Alumni Profile: Jarrett Sabatini, Owner of Intermezzo Coffee & Cocktails
(April 16, 2018) – Jarrett Sabatini opened Intermezzo Coffee just three months after graduating from USF St. Petersburg with a marketing degree. It was supposed to be a pop-up, open for just three months until a new tenant moved in. But the business did well. At the end of the three months, local developer and landlord Jonathan Daou invited the then 23-year-old to stay.
Fast forward 19 months, and Intermezzo Coffee & Cocktails is thriving. Its bright interior, craft beverages and creative events pull in a steady stream of regular and new customers. And Sabatini is working on his next business—something he hopes will fill a gap in St. Petersburg’s current culinary offerings.
“I just like having the freedom of choice that owning your own business gives you,” Sabatini explained. “Every job I took, I always felt I wanted to do things my own way. Now, I can appreciate learning from the right people. But there’s a little bit of ego, like, well, I think I can do it better.”
Sabatini grew up in a restaurant family about an hour north of Orlando in Eustis. He started bussing tables when he was 10. It taught him people skills—how to build relationships, how to figure out what customers needed.
After graduating from high school in 2011, Sabatini enrolled in Santa Fe College in Gainesville, commuting back to Eustis each weekend to work as a waiter and bartender in his family’s restaurant. But he felt stagnant. Like he was doing the same things he did in high school when, really, he wanted to grow up faster. When he finished his associate’s degree in business administration, he was ready to move somewhere new. He considered Miami and Tampa before deciding on St. Petersburg. He had been coming to the city each year for the Festivals of Speed event started by his dad, Joe, in 2004. St. Petersburg seemed like a place full of opportunity, where he could grow as a person and make his mark; the same held true for USF St. Petersburg.
“My goal was to find people smarter than me,” he said of why he chose USFSP.
We recently sat down with Sabatini to learn more about how he works and what advice he has for current students.
You interned at the Dali Museum during your studies at USFSP. Why did you seek out that opportunity and what did you get out of it?
I kept my eye on USFSP’s internship listings, and when I saw the Dali was looking for someone, I thought, well, this will be interesting. Let’s see how this major St. Petersburg institution works. After I applied, I walked into Dean [Frank] Biafora’s office and introduced myself, just to try to make a connection that might help me. Working at the museum, I learned that when you pull back the curtain, it’s people just like you and me running the show. It’s easy to look at something big or something impressive and think, oh, the smartest people in the world are making these things happen. But, really, they’re people just like you and me.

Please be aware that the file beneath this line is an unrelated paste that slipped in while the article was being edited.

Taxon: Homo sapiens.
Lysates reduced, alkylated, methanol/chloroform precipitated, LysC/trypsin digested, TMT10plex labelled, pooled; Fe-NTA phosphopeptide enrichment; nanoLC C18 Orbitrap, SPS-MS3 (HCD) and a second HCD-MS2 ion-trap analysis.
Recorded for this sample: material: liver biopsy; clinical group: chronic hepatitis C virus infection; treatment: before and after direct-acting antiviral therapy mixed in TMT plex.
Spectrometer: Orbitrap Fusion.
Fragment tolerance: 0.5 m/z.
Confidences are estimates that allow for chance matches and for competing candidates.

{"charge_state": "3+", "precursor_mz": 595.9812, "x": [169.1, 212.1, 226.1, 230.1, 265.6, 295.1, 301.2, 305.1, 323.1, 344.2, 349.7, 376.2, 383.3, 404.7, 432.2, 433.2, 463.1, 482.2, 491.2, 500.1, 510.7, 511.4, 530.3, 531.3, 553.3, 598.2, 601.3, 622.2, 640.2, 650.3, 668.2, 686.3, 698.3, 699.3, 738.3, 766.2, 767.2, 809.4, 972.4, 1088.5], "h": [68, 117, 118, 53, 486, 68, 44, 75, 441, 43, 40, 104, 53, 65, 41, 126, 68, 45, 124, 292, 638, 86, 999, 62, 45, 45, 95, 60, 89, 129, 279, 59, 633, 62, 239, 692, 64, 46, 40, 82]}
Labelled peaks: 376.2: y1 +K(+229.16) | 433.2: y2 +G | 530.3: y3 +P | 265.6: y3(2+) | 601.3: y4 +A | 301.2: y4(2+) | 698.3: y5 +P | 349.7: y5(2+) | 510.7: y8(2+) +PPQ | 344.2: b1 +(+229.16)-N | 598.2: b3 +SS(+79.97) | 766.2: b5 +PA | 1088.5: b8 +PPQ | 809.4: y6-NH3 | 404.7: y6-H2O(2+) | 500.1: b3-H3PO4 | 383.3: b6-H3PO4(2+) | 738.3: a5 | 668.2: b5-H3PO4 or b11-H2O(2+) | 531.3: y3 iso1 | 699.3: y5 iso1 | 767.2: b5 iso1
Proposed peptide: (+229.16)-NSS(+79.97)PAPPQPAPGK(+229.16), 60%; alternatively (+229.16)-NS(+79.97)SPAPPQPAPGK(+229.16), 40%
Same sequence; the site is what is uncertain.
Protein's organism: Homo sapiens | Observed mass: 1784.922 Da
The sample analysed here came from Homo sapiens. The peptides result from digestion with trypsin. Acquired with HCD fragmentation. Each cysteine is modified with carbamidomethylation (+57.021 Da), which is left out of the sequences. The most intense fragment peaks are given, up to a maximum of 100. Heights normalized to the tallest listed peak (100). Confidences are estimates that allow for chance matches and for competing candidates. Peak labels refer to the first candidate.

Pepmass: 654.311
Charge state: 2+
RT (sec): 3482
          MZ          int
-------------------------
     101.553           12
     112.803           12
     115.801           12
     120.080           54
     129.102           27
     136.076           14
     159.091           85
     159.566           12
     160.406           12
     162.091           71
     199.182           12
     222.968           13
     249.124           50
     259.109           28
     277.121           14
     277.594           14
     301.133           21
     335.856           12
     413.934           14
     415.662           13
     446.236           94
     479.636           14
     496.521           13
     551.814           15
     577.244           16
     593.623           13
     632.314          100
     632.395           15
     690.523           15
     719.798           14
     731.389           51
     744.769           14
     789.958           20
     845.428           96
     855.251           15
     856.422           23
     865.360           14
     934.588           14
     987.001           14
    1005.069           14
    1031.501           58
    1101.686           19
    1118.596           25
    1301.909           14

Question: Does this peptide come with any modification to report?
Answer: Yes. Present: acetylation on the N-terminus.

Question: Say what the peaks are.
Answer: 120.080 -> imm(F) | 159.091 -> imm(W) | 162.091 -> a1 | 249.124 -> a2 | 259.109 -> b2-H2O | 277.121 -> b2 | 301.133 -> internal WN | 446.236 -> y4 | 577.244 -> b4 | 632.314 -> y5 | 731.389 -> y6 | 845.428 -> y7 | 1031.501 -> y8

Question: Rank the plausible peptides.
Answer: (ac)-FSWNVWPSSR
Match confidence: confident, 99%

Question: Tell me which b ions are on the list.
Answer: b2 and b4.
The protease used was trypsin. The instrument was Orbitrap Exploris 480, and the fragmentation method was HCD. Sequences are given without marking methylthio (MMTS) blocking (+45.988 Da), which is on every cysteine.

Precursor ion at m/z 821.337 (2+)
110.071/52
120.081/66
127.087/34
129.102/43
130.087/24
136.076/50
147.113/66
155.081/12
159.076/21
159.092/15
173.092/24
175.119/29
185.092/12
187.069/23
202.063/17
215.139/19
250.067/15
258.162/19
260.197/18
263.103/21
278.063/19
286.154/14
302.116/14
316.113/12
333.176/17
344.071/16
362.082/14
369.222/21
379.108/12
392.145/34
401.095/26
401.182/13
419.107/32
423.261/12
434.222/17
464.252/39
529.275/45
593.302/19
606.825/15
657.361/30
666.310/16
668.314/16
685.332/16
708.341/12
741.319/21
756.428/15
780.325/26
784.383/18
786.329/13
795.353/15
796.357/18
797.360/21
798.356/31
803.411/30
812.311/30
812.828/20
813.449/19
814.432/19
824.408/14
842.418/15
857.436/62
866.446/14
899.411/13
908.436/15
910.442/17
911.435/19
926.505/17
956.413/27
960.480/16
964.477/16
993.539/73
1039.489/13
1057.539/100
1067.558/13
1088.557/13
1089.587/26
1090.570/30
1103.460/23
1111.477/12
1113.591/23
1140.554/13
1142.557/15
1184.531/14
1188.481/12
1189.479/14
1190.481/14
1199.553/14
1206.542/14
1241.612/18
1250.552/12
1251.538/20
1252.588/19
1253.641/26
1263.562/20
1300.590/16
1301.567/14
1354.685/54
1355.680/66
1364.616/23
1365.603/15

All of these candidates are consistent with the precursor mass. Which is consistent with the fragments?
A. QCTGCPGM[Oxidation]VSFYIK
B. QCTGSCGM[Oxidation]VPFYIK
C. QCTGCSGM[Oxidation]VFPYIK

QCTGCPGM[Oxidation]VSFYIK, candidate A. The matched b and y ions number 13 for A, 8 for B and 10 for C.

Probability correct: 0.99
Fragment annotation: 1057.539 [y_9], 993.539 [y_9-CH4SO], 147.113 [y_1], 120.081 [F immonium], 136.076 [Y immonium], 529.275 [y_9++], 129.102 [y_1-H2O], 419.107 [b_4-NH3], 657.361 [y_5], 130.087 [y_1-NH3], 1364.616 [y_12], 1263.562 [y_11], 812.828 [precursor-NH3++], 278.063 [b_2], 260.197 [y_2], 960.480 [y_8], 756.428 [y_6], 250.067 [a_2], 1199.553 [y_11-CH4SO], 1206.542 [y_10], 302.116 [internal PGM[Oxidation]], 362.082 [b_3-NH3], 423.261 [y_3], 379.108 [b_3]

How did you decide to launch a coffee shop?
When I started working with wine at what is now FarmTable Cucina, I figured I needed to know what I was talking about so I bought a couple of books and started reading. I got really into it, and ended up taking a sommelier course. While studying, sometimes late at night with coffee, I started thinking about the parallels between wine and coffee. So I bought a few books and dove right in. I’ve always loved café culture. I started envisioning a place with marble tables, maybe not the hippest place but the most authentic – like Caffé Vittoria in Boston. What’s the inspiration for the name Intermezzo?
When I was trying to come up with a name, I thought I could do something hip and trendy with an ampersand, or I could go the other way. When I go to coffee shops, I go to have a moment to hang out and recharge, it’s an intermission in one’s day, a break. I wanted this place to be inspired by Roman cafés from the 1950s.
What were some of the biggest lessons you learned at USFSP?
I had some great classes in English, statistics, management and finance, but I think the biggest thing was really the discipline of going to class, fulfilling my responsibilities, getting into the habit and going through the motions of doing what I needed to do. I think sometimes people lock themselves into lanes. Like, I studied finance, I have to stay in that. I studied English, I have to be an editor. Today, more than ever, you cross disciplines, take lessons from all over. I love Walter Isaacson’s books, and one of the biggest things I take from them is that you have to learn from everything, draw on all of your experiences.
What advice do you have for current USFSP students?
Knock on doors, get out there. That’s huge. I can’t say I was any different from anyone else when I was 18, 19, 20. I definitely had no idea what I was doing, what my end goal was. I grew up in restaurants so I thought, okay, I’ll start there. I would say just do something. Get started. And find someone that’s smarter than you who you admire and is a good person, and try to get under their wing.
You mentioned the importance of calling people, reaching out for help.
That’s something I learned from my dad. Pick up the phone. Want to find something out? Call and ask. Build the habit of talking to people every day. Get out into the community, break out of your comfort zone. Make friends with strangers.
Intermezzo Coffee & Cocktails, 1111 Central Ave., St. Petersburg, FL, 33705